Building Management Systems VS Energy Management Systems

People often ask us whether they can use a Building Management System (BMS) to collect energy meter data and act as an Energy Management System. In theory, this sounds like a good idea – install one system to control both energy use and collect energy data. In practice, it is anything but ideal. Whether or not you choose to use Advisor: Energy Analytics, we advise you to install an Energy Management System that is independent of your BMS. Best practice organisations like the UK Carbon Trust and the Irish Government’s Office of Public Works recommend the same.

Here’s why:

1) Not fit for purpose

BMS are not designed with metering and monitoring in mind, and are not capable of storing large amounts of real-time and historic data. BMS are not designed as a Data Analysis tool, they cannot produce energy monitoring reports, turn energy information into financial information or provide management and operations staff with the energy related feature set.

2) Data loss

The primary problem with using a BMS for Energy Management is that data quality averages at 60%.Data loss occurs:Anytime there is a power dropout. Anytime the IT network is reconfigured. Anytime there is maintenance on the BMS. Anytime there is a change to the Modbus connection. Many BMS can only store energy data for 2-6 weeks. Many BMS are powered by or backed up to one local PC or server, and when the power drops or machines are broken historical data is lost.

3) IT Network Problems

IT networks are one of the core causes of data errors, failures and loss. Modern IP based Building Management Systems are connected and run within an organisations internal IT architecture. A firewall environment causes problems not only for the BMS itself, but also for Energy Metering. All meters need to be connected via Ethernet. This vastly increases the cost as fibre optic cables need to be installed in remote parts of the building.

4) BMS System Errors

A BMS is a complicated system with a large number of inter-dependencies between schedules, equipment and machines. Adding another layer of machine to machine communication to a BMS creates another list of possible configuration failure, points and errors.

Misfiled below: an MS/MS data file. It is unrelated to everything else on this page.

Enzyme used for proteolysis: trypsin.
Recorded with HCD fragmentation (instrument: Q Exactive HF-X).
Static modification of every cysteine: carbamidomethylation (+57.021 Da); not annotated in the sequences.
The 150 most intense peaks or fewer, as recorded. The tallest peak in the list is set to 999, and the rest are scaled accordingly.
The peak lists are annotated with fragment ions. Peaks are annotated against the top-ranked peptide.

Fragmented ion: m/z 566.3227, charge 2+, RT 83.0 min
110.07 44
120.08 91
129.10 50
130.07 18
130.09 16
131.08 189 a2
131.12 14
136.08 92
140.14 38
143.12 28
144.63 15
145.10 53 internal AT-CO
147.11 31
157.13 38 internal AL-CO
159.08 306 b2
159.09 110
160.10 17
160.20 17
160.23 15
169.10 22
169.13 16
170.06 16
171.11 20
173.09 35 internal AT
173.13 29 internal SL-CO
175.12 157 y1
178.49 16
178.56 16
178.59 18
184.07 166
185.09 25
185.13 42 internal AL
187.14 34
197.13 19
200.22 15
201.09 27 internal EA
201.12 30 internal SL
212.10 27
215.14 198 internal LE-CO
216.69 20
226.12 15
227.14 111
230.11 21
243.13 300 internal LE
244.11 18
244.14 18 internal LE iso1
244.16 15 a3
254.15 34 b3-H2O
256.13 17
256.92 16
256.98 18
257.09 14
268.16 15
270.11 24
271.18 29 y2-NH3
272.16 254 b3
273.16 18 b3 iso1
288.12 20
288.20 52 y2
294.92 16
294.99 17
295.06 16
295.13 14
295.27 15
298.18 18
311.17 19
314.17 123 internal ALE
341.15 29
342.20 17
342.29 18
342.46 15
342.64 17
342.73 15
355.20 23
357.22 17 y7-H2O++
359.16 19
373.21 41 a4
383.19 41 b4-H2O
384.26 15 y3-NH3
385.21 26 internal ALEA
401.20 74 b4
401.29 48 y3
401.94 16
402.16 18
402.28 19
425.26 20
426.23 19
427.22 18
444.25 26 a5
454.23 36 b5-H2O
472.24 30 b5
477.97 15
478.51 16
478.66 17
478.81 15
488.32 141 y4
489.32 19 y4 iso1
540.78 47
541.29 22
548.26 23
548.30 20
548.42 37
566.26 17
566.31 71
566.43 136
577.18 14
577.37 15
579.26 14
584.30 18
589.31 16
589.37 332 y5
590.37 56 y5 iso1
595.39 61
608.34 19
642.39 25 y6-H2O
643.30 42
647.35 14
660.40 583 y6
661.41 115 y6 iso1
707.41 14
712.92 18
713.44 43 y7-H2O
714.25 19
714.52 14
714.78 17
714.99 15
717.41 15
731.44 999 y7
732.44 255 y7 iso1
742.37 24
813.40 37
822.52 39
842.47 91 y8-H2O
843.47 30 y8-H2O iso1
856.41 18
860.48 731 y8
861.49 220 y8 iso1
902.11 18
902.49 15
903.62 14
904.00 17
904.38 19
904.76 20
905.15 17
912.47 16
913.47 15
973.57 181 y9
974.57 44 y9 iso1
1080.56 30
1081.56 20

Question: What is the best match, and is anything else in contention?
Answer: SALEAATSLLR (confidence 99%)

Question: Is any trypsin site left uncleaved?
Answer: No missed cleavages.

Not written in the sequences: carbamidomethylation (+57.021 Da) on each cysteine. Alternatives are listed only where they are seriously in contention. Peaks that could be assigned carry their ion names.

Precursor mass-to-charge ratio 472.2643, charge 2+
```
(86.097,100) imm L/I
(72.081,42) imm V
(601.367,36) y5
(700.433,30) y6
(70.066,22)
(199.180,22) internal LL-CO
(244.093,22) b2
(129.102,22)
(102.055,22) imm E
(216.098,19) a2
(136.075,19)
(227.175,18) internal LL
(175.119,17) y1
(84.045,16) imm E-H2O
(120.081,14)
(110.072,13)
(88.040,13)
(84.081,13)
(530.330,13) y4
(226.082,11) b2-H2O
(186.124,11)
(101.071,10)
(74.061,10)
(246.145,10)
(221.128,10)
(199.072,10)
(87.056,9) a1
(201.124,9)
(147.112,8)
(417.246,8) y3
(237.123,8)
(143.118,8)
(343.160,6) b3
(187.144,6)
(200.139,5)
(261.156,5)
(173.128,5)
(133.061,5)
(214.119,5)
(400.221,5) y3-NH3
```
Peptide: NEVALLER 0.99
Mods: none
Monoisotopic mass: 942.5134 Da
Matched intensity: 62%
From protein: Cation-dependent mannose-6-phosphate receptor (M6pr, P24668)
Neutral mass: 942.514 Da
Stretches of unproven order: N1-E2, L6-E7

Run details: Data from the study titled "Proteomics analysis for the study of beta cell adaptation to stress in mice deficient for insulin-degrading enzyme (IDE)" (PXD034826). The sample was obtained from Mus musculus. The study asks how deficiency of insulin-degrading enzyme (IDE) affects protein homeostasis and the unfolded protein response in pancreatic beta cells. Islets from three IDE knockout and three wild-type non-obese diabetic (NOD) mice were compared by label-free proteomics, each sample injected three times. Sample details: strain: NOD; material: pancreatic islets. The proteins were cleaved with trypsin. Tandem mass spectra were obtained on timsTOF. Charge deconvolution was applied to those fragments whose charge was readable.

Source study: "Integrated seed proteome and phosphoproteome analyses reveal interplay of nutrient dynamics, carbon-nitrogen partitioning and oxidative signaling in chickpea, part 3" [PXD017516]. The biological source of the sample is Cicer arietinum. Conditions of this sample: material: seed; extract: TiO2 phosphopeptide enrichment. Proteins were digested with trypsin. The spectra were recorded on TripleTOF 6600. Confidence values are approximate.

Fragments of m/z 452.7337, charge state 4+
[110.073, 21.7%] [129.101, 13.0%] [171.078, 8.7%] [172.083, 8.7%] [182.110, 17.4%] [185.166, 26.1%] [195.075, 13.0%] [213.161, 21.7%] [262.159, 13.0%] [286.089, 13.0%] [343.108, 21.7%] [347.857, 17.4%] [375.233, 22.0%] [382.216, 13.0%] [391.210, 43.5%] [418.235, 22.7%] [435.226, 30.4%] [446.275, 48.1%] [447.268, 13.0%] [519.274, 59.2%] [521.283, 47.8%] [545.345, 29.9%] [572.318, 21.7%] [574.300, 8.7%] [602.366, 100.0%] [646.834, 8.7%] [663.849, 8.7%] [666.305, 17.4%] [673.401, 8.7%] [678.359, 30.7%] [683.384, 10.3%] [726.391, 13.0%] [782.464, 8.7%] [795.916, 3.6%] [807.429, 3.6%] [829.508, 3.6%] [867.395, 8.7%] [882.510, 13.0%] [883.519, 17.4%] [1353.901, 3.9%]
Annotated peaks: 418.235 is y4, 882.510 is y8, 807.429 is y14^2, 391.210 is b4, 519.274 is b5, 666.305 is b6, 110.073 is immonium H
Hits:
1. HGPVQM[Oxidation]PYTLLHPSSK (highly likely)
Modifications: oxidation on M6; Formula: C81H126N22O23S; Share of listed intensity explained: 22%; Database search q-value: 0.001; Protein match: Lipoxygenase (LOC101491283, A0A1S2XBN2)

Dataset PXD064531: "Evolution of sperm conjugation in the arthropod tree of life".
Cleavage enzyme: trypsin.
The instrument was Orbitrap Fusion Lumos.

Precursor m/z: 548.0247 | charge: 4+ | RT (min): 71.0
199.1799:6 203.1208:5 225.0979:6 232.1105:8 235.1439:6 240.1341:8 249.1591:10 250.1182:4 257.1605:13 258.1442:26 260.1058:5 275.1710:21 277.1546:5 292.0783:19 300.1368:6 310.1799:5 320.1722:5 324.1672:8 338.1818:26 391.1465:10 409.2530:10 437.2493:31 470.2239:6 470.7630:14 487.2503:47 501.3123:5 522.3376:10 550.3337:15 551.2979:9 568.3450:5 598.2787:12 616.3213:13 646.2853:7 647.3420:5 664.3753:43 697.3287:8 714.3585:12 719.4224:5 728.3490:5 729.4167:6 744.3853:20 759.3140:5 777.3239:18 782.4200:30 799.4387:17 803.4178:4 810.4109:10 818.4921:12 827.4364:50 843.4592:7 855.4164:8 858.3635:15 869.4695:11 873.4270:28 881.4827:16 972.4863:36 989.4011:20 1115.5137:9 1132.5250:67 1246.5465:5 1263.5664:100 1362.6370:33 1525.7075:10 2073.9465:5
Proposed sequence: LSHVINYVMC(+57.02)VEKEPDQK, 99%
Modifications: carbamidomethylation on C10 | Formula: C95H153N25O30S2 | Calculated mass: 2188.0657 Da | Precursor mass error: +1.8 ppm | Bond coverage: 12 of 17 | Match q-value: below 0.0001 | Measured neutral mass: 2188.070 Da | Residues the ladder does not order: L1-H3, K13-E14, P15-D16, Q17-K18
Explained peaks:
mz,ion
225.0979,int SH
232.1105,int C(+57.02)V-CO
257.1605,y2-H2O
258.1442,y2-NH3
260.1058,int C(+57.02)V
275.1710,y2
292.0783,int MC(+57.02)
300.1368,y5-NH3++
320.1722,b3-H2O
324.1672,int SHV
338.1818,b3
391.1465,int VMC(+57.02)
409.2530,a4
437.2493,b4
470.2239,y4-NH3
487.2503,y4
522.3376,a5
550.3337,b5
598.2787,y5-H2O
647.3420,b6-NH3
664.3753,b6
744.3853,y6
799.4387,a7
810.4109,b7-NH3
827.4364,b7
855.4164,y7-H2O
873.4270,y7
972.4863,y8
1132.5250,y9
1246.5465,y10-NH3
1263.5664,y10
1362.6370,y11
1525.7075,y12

5) Cost of Legacy

BMS upgrade This assumes the use of a modern IP-based BMS system. Legacy BMS cannot acquire meter data and need to be upgraded at some cost in order to do so. Upgrading a BMS is expensive, requires civil work and can take weeks if not months to complete.

6) Measure & Verify

In order to forecast the savings, ROI and payback period of a capital project like upgrading a BMS, an organisation first needs to understand its baseline. Without installing an Energy Management System, organisations are resigned to comparing utility bills to get this baseline.

Furthermore a BMS does not work in isolation. Before deciding to upgrade a BMS, an organisation should monitor and analyse all of its lighting, heating, ventilation and air-conditioning systems to identify where the energy waste elimination opportunities are.

7) Locked In

Finally BMS companies place restrictions on the data that is collected, denying access to open source technologies and software. This means that an independent software programme cannot be used to verify the data received by the BMS. It also means that organisations cannot use a 3rd party Energy Management software suite, which would provide many of energy analysis features that a BMS can’t.

One more for good measure…
8) Security

Upgrading to an IP-based Building Management System exposes an organisation to a number of security risks. As the environmental systems of the building are connected to the internet they can become a target for militant, student or corporate hackers. Many government organisations, universities, hospitals and corporate institutions limit BMS to an analogue or siloed system for this reason.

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